Agustina Bazterrica (Pushkin Press, £8.99)

It’s an irresistible premise: a virus has turned animal flesh poisonous to humans, and society has reshaped itself around this basic fact, normalising cannibalism. Marcos runs a processing plant that turns humans into food, overseeing everything from insemination to slaughter. He’s been dehumanised by his work, but when he gets a delivery of “special meat”, a young woman of the highest quality, and has to decide what to do with her, he’s haunted by her gaze, even though he knows that any attempt to help might get him turned into livestock too. Tender is the Flesh presents one of the most nightmarish dystopias imaginable, a critique of factory farming, visceral satire of capitalism and indictment of man’s inhumanity to man rolled into one. A spiritual descendant of Soylent Green, it emerges into an even more receptive market, our experience of the global impact of a virus making it hard to dismiss.


Garry Disher (Viper, £8.99)

Award-winning Australian crime veteran Disher introduced Constable Paul Hirschhausen in Bitter Wash Road, seven years ago, and has finally got round to a sequel. An honest, likeable cop exiled to a rural town after run-ins with corrupt colleagues, he’s been in Tiverton for a year by this point, and is becoming accepted by the locals, playing Santa Claus and judging the Christmas lights. But then a season of petty, minor crime is disrupted by the massacre of a herd of miniature ponies, and when Hirsch is asked by Sydney police to check on a family living in the outskirts, the grim scene he discovers attracts a team of police from out of town. In prose baked as hard as the sun-scorched outback, Disher summons up the muggy oppressiveness of a small town with years of buried secrets, a veteran crime writer who knows how to expertly tie together the disparate threads of his narrative.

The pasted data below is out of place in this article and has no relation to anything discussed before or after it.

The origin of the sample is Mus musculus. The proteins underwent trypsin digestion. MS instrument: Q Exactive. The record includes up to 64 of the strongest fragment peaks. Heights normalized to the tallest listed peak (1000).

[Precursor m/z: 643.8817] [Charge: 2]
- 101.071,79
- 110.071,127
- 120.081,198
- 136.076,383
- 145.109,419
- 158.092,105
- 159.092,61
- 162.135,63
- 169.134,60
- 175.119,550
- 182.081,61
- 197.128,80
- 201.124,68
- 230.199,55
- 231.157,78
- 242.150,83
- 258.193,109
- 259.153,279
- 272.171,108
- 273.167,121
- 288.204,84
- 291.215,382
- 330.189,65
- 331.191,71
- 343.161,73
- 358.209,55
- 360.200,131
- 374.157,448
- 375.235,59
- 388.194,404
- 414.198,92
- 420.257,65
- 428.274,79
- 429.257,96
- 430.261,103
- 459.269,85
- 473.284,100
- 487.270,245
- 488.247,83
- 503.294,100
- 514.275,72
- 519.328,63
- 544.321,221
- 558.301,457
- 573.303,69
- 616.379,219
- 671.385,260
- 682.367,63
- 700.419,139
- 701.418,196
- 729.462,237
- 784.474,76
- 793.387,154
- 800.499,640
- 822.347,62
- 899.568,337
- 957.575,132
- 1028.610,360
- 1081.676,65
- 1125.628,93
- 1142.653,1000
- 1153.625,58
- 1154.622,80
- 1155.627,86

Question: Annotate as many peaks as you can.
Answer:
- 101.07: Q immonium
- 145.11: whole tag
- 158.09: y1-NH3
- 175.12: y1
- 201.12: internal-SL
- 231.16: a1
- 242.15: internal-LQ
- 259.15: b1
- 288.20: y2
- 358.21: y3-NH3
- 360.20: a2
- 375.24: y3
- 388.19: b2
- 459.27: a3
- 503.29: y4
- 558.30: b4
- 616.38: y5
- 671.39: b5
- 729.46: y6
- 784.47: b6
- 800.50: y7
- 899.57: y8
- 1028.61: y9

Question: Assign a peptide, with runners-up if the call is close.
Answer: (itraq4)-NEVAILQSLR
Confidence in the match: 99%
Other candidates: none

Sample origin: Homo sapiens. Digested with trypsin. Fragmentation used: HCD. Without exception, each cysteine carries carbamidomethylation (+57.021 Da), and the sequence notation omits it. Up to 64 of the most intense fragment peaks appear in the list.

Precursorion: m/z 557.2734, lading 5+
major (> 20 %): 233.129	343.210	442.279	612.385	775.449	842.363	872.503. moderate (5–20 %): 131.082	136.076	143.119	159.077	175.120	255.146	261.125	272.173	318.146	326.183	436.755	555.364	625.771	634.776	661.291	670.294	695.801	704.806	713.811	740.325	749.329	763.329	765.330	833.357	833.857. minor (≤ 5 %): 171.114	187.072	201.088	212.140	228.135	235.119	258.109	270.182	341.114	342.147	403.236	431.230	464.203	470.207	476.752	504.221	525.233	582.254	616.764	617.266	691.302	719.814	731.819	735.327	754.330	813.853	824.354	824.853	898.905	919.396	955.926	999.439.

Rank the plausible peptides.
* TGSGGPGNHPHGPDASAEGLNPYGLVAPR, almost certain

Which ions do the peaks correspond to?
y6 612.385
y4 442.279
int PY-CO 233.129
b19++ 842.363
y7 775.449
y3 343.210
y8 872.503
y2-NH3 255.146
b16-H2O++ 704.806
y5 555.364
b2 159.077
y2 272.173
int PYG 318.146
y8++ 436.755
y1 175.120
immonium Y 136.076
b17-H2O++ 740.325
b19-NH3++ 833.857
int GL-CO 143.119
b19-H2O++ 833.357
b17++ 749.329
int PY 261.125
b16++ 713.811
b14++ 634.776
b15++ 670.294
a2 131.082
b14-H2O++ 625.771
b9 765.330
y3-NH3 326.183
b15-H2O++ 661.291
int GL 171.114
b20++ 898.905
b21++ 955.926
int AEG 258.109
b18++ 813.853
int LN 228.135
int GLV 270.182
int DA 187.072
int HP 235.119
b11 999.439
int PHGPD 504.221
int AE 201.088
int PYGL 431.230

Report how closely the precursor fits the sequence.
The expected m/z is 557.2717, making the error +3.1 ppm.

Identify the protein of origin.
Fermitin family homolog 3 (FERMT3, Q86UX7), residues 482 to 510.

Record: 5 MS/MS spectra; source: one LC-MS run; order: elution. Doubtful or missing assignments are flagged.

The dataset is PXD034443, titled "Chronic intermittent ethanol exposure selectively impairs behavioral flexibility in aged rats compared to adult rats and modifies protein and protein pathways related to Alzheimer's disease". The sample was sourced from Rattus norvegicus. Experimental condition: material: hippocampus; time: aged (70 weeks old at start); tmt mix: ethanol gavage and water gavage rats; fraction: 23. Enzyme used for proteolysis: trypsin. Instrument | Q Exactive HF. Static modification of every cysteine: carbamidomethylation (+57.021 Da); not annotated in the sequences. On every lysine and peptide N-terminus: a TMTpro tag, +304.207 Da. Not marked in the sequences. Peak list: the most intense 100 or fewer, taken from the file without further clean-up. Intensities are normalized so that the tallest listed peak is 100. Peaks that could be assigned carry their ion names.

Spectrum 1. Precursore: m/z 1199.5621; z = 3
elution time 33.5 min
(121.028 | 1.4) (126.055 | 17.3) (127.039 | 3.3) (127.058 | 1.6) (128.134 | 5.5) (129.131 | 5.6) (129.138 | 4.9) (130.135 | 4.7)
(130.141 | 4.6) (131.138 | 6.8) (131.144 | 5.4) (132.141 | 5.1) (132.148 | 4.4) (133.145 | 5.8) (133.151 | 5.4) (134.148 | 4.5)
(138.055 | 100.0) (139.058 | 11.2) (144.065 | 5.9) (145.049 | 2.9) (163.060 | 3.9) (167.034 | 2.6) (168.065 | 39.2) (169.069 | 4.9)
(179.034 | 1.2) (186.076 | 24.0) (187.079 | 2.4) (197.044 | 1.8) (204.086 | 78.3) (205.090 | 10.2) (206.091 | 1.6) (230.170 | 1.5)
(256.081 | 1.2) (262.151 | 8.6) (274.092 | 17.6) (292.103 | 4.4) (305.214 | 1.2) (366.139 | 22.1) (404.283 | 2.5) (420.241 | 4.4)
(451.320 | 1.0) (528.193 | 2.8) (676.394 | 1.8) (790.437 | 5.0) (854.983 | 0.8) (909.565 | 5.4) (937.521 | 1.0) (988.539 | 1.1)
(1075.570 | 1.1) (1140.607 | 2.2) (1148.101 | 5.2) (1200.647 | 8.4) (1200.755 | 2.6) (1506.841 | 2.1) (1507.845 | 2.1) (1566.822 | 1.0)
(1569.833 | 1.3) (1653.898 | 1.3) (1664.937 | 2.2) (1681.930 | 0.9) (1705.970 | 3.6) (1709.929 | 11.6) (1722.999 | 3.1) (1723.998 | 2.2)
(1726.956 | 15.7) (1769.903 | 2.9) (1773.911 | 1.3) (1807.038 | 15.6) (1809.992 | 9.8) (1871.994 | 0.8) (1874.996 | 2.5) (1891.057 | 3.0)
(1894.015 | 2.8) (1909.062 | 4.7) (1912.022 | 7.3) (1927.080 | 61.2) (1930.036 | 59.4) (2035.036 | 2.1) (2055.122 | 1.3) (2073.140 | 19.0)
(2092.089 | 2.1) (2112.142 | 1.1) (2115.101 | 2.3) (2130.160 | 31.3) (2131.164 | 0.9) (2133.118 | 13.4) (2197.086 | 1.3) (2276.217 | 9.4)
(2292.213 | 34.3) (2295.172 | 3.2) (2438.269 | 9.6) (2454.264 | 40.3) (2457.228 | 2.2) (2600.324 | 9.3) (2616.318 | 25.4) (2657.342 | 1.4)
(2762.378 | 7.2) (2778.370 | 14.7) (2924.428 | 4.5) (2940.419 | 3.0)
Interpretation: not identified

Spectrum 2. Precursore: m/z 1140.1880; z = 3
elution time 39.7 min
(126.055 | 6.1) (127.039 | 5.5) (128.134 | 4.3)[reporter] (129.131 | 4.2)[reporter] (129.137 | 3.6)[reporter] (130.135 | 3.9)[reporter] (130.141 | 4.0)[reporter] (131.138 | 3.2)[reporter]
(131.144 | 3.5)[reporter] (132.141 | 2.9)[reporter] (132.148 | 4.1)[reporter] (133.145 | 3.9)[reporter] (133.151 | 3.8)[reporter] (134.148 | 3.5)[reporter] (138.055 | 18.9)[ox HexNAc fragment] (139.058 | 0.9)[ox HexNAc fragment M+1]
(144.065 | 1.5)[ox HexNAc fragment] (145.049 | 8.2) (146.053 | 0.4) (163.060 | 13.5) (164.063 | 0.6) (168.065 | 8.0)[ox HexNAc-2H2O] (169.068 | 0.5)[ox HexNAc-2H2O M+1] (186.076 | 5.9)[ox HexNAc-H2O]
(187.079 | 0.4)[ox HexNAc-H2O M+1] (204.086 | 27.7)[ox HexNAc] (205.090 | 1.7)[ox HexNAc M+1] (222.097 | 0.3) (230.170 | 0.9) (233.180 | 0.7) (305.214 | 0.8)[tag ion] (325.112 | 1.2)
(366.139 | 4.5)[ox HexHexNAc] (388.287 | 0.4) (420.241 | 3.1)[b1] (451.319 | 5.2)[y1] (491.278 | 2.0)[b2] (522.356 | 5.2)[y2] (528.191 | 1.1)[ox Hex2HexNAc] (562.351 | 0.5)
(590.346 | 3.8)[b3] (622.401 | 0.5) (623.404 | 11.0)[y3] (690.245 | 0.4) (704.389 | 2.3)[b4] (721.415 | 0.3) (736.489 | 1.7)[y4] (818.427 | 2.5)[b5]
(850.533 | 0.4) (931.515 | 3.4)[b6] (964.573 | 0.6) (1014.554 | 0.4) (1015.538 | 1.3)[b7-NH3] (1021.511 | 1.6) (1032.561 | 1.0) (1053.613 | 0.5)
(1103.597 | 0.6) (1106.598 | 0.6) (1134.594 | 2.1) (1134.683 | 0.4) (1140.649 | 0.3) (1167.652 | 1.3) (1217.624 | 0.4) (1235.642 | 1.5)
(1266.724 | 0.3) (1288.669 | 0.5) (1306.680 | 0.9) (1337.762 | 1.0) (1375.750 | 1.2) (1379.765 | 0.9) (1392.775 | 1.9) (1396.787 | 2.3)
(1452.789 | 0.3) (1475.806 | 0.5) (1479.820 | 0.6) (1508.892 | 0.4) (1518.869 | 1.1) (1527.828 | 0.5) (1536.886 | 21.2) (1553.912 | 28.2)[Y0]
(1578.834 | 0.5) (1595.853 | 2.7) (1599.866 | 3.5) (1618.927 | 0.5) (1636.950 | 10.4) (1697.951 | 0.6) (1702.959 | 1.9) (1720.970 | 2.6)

Benjamin Markovits (Faber, £8.99)

The Essingers, the family Markovits introduced in 2018’s A Weekend in New York, have gathered for Christmas at their parents’ house in Austin, Texas. Son Paul has broken up with Dana, the mother of their child, but his mother, Liesel, has invited them for Christmas too, in an attempt to get them back together. Paul isn’t the only one with issues to confront. Sister Susie intends to move to Oxford for the sake of her husband’s career, Nathan is considering becoming a federal judge and Jean is seeing her former boss, who left his family to be with her. We follow the extended family over the course of the week, and if the story is short on plot it’s rich in character, Markovits shifting between the points of view of his ambitiously large cast to establish a complex and nuanced family dynamic, balancing the tensions between them with a warm sense of togetherness.